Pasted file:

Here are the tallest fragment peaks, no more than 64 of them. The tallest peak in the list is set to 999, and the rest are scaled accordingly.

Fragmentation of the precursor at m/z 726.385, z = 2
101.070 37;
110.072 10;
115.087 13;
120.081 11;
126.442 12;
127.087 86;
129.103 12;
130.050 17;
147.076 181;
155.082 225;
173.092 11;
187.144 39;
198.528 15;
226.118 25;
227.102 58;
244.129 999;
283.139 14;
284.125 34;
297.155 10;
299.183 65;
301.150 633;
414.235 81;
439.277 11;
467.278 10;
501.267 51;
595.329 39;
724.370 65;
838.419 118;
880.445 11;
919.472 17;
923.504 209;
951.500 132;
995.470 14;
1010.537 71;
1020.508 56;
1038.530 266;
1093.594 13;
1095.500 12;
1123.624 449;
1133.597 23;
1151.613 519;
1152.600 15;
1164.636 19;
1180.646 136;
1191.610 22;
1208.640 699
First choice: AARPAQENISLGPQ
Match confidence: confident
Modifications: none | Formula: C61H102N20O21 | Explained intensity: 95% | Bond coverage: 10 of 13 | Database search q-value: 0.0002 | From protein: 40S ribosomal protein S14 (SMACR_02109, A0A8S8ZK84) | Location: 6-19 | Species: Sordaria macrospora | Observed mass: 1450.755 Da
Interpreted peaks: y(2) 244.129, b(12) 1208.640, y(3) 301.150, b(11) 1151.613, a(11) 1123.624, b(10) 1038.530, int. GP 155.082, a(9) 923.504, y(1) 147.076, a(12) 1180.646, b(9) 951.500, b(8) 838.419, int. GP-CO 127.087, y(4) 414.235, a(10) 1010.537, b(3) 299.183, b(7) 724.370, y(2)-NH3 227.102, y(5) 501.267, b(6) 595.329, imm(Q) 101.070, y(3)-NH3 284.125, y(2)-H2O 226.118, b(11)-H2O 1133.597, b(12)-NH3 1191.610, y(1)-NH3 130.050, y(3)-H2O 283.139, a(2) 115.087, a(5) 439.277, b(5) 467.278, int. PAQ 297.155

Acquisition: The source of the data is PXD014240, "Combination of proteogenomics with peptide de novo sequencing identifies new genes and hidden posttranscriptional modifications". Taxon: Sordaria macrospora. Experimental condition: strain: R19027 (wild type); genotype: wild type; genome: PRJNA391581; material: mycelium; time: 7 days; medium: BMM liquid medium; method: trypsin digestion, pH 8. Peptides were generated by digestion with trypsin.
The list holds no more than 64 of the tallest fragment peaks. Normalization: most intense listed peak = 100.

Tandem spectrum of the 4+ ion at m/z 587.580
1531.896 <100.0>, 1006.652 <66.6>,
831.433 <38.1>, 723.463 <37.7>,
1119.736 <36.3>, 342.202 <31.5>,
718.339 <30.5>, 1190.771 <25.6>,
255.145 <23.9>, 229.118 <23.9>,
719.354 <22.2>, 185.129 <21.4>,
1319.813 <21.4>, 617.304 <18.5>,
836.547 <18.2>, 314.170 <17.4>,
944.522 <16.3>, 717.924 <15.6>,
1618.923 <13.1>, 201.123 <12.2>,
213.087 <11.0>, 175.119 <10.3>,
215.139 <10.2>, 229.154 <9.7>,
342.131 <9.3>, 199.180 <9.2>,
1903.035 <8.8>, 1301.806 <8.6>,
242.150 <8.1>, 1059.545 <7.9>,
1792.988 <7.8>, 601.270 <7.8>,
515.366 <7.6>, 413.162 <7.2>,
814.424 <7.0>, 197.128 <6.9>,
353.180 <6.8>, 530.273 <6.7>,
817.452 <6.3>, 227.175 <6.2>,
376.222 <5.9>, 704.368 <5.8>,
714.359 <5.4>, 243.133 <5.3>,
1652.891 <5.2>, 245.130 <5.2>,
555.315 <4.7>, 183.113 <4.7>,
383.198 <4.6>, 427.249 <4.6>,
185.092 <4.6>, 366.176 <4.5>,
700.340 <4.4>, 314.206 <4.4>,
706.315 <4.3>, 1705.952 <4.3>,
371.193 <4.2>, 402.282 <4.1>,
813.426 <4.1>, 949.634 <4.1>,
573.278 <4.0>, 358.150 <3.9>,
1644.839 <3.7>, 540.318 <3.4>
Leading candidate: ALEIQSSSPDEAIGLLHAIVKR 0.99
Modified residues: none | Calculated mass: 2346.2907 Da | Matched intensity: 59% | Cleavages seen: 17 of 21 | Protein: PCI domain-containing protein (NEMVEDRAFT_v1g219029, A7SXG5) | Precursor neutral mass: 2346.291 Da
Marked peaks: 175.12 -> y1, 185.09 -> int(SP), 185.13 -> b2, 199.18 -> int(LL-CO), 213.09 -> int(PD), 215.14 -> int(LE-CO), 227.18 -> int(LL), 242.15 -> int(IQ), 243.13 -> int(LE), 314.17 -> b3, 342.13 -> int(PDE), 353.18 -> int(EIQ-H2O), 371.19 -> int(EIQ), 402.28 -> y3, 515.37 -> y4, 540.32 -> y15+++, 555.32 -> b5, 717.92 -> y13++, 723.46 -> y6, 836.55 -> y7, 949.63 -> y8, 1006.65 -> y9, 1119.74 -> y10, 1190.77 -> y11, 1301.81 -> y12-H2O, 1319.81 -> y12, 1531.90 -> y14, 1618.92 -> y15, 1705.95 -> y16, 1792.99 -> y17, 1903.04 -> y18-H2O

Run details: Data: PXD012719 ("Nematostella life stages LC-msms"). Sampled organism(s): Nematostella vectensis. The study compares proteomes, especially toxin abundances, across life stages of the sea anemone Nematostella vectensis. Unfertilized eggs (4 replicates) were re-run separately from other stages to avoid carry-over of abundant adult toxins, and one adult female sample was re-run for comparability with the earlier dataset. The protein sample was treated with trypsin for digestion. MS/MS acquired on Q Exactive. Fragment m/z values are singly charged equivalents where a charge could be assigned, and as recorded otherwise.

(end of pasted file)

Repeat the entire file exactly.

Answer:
Here are the tallest fragment peaks, no more than 64 of them. The tallest peak in the list is set to 999, and the rest are scaled accordingly.

Fragmentation of the precursor at m/z 726.385, z = 2
101.070 37;
110.072 10;
115.087 13;
120.081 11;
126.442 12;
127.087 86;
129.103 12;
130.050 17;
147.076 181;
155.082 225;
173.092 11;
187.144 39;
198.528 15;
226.118 25;
227.102 58;
244.129 999;
283.139 14;
284.125 34;
297.155 10;
299.183 65;
301.150 633;
414.235 81;
439.277 11;
467.278 10;
501.267 51;
595.329 39;
724.370 65;
838.419 118;
880.445 11;
919.472 17;
923.504 209;
951.500 132;
995.470 14;
1010.537 71;
1020.508 56;
1038.530 266;
1093.594 13;
1095.500 12;
1123.624 449;
1133.597 23;
1151.613 519;
1152.600 15;
1164.636 19;
1180.646 136;
1191.610 22;
1208.640 699
First choice: AARPAQENISLGPQ
Match confidence: confident
Modifications: none | Formula: C61H102N20O21 | Explained intensity: 95% | Bond coverage: 10 of 13 | Database search q-value: 0.0002 | From protein: 40S ribosomal protein S14 (SMACR_02109, A0A8S8ZK84) | Location: 6-19 | Species: Sordaria macrospora | Observed mass: 1450.755 Da
Interpreted peaks: y(2) 244.129, b(12) 1208.640, y(3) 301.150, b(11) 1151.613, a(11) 1123.624, b(10) 1038.530, int. GP 155.082, a(9) 923.504, y(1) 147.076, a(12) 1180.646, b(9) 951.500, b(8) 838.419, int. GP-CO 127.087, y(4) 414.235, a(10) 1010.537, b(3) 299.183, b(7) 724.370, y(2)-NH3 227.102, y(5) 501.267, b(6) 595.329, imm(Q) 101.070, y(3)-NH3 284.125, y(2)-H2O 226.118, b(11)-H2O 1133.597, b(12)-NH3 1191.610, y(1)-NH3 130.050, y(3)-H2O 283.139, a(2) 115.087, a(5) 439.277, b(5) 467.278, int. PAQ 297.155

Acquisition: The source of the data is PXD014240, "Combination of proteogenomics with peptide de novo sequencing identifies new genes and hidden posttranscriptional modifications". Taxon: Sordaria macrospora. Experimental condition: strain: R19027 (wild type); genotype: wild type; genome: PRJNA391581; material: mycelium; time: 7 days; medium: BMM liquid medium; method: trypsin digestion, pH 8. Peptides were generated by digestion with trypsin.
The list holds no more than 64 of the tallest fragment peaks. Normalization: most intense listed peak = 100.

Tandem spectrum of the 4+ ion at m/z 587.580
1531.896 <100.0>, 1006.652 <66.6>,
831.433 <38.1>, 723.463 <37.7>,
1119.736 <36.3>, 342.202 <31.5>,
718.339 <30.5>, 1190.771 <25.6>,
255.145 <23.9>, 229.118 <23.9>,
719.354 <22.2>, 185.129 <21.4>,
1319.813 <21.4>, 617.304 <18.5>,
836.547 <18.2>, 314.170 <17.4>,
944.522 <16.3>, 717.924 <15.6>,
1618.923 <13.1>, 201.123 <12.2>,
213.087 <11.0>, 175.119 <10.3>,
215.139 <10.2>, 229.154 <9.7>,
342.131 <9.3>, 199.180 <9.2>,
1903.035 <8.8>, 1301.806 <8.6>,
242.150 <8.1>, 1059.545 <7.9>,
1792.988 <7.8>, 601.270 <7.8>,
515.366 <7.6>, 413.162 <7.2>,
814.424 <7.0>, 197.128 <6.9>,
353.180 <6.8>, 530.273 <6.7>,
817.452 <6.3>, 227.175 <6.2>,
376.222 <5.9>, 704.368 <5.8>,
714.359 <5.4>, 243.133 <5.3>,
1652.891 <5.2>, 245.130 <5.2>,
555.315 <4.7>, 183.113 <4.7>,
383.198 <4.6>, 427.249 <4.6>,
185.092 <4.6>, 366.176 <4.5>,
700.340 <4.4>, 314.206 <4.4>,
706.315 <4.3>, 1705.952 <4.3>,
371.193 <4.2>, 402.282 <4.1>,
813.426 <4.1>, 949.634 <4.1>,
573.278 <4.0>, 358.150 <3.9>,
1644.839 <3.7>, 540.318 <3.4>
Leading candidate: ALEIQSSSPDEAIGLLHAIVKR 0.99
Modified residues: none | Calculated mass: 2346.2907 Da | Matched intensity: 59% | Cleavages seen: 17 of 21 | Protein: PCI domain-containing protein (NEMVEDRAFT_v1g219029, A7SXG5) | Precursor neutral mass: 2346.291 Da
Marked peaks: 175.12 -> y1, 185.09 -> int(SP), 185.13 -> b2, 199.18 -> int(LL-CO), 213.09 -> int(PD), 215.14 -> int(LE-CO), 227.18 -> int(LL), 242.15 -> int(IQ), 243.13 -> int(LE), 314.17 -> b3, 342.13 -> int(PDE), 353.18 -> int(EIQ-H2O), 371.19 -> int(EIQ), 402.28 -> y3, 515.37 -> y4, 540.32 -> y15+++, 555.32 -> b5, 717.92 -> y13++, 723.46 -> y6, 836.55 -> y7, 949.63 -> y8, 1006.65 -> y9, 1119.74 -> y10, 1190.77 -> y11, 1301.81 -> y12-H2O, 1319.81 -> y12, 1531.90 -> y14, 1618.92 -> y15, 1705.95 -> y16, 1792.99 -> y17, 1903.04 -> y18-H2O

Run details: Data: PXD012719 ("Nematostella life stages LC-msms"). Sampled organism(s): Nematostella vectensis. The study compares proteomes, especially toxin abundances, across life stages of the sea anemone Nematostella vectensis. Unfertilized eggs (4 replicates) were re-run separately from other stages to avoid carry-over of abundant adult toxins, and one adult female sample was re-run for comparability with the earlier dataset. The protein sample was treated with trypsin for digestion. MS/MS acquired on Q Exactive. Fragment m/z values are singly charged equivalents where a charge could be assigned, and as recorded otherwise.